Rebuilding Houston: Tech Tools Connect a City to Shelter, Food, & More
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Safety office to get a new ID card. Hamilton says a local company adopted a pregnant woman and her five kids; their home was already sprouting mold just a few days after Harvey passed through.
Another woman, who had to evacuate from her home, sent her children to live with their father so they could avoid staying in a shelter. She asked Hamilton for legal advice: “Am I going to lose custody of my kids because Harvey made me homeless?”
So far, they have heard from 1,900 displaced people. Hamilton says she and the other tech volunteers want to pass the baton on to four or five local nonprofits that can continue this work in the months and years to come.
That’s what’s happened with an effort called IHaveFoodINeedFood.com, a website where commercial kitchens could donate food to evacuees, first responders, and volunteers. The Midtown Kitchen Collective sprang up as Harvey made landfall in Houston to receive donations and prepare food that, toward the end, was being delivered by Lyft drivers.
Matthew Wettergreen, a Rice University lecturer and founder of product design firm Data Design, helped to develop the site, citing the Chicago Board of Trade as an inspiration “Somebody has frozen OJ and someone else needs frozen OJ,” he says.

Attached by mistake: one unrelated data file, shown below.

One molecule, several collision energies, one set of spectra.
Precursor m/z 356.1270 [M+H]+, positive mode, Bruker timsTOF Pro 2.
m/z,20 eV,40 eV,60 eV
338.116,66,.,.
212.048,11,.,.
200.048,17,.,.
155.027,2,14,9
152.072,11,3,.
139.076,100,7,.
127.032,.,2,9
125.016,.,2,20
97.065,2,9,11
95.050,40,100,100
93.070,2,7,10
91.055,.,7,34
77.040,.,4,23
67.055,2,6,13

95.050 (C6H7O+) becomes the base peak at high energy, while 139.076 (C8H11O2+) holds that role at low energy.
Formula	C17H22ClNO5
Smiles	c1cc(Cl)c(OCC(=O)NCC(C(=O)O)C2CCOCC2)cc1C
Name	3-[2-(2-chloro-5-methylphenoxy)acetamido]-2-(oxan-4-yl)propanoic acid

More than 250,000 meals later, the group—which included Rice University colleague Amy Kavalewitz, PR consultant Jonathan Beitler, and Claudia Solis, an events consultant—turned the website over on Monday to Second Servings, a Houston nonprofit that accepts uneaten food from hotels and other venues and gives it to nonprofit meal providers that serve the hungry. Barbara Bronstein, the charity’s founder, says the effort has introduced them to both new donors and new groups that need help.
The Kitchen Collective’s work is already having an impact beyond the Texas Gulf Coast. The “Disaster Plan for Restaurant Communities,” a Google document they created that illustrates step-by-step how to set up a similar operation, is being used in Florida in response to Hurricane Irma.
One of the major tasks post-Harvey is getting displaced people into housing. Kasita, an Austin-based tiny home builder, is talking with FEMA to see how the startup could help. “There’s going to be a huge need for units similar to ours,” says Mike Martinez, Kasita’s public … Next Page »